Tuesday, March 15, 2005

On style and the worst line I read today

"You know, I think being a feminist is exactly like being gay."

I am not going to point to the site I pulled this from because my intent is not to insult the author. Want to talk about rhetoric for a moment. Composition. I have reading a lot of Stein lately...

I think it's supposed to be one of those funny-serious statements, something Sarah Vowell might belch out on a sappy-yet-ironic-yet-hip NPR program just before saying something wildly intellectual yet fashionable enough for the twentysomething crowd. Unfortunately, it could just as easily serve as a lead-in to an incredibly crass monologue joke on Letterman or Leno.

In addition, the claim is naive, certainly worthless. Though the identities ar not mutually exclusive, being-feminist is nothing like being-gay. If it were true, then being a gay feminist would simply be redundant. (I could go on.)

--What purpose does it serve to point out these kinds of sentences in our writing? Good question. These kinds of statements are always segues to more important and meaningful narratives. Why, then, do we craft them? I don't know if that is important. But I do believe we should ask: Why not edit them out of our work before we publish it? We write what we write. We only really get down to writing, though, when we revise and edit. How are we encouraged not to revise, not to edit? What purpose does that prohibition serve?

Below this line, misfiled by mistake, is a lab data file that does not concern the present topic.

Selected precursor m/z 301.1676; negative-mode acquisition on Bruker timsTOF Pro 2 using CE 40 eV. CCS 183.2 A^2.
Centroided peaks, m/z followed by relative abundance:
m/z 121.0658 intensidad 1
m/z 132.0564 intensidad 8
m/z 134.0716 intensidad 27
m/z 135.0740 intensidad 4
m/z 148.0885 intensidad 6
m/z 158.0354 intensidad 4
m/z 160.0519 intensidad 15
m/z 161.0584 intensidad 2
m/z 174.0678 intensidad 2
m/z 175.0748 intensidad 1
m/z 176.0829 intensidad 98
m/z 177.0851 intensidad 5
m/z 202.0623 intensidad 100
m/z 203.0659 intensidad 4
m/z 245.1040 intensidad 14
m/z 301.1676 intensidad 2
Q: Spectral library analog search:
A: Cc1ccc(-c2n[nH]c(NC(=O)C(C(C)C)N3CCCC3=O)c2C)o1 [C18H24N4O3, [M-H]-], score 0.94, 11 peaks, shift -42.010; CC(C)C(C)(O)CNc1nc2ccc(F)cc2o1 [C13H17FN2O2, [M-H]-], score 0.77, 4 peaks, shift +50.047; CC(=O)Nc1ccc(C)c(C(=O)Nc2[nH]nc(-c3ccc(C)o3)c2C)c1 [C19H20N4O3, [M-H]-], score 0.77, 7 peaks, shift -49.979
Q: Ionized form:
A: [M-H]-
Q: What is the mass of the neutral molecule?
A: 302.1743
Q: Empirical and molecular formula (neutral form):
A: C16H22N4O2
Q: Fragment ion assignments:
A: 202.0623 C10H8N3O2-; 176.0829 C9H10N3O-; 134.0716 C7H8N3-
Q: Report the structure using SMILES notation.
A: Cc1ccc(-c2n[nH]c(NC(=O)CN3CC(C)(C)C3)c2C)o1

After the claim about feminists and gays, here's what follows:

It's something you can hide as long as you're willing to swallow all sorts of insults all day long till finally you have enough. So much of the stuff women face is just invisible---the way women's bodies get used to sell everything under the sun, the way women are required to starve themselves because we're not allowed to occupy too much space; the ways we get called bitchy when men are just assertive---all that stuff---that when you finally react to it there's a bunch of words that get tossed at you, too. We accept all that stuff and keep ourselves from noticing it, but boy, we sure notice when someone points it out.

Right on. This is substantive. I think it makes feminism appear much too monolithic, but the point "we sure notice when someone points it out" is poignant and worth exploring. The paragraph works to the author's point. I am engaged and genuinely taken. That first bogus claim is nonsense, what follows it makes sense.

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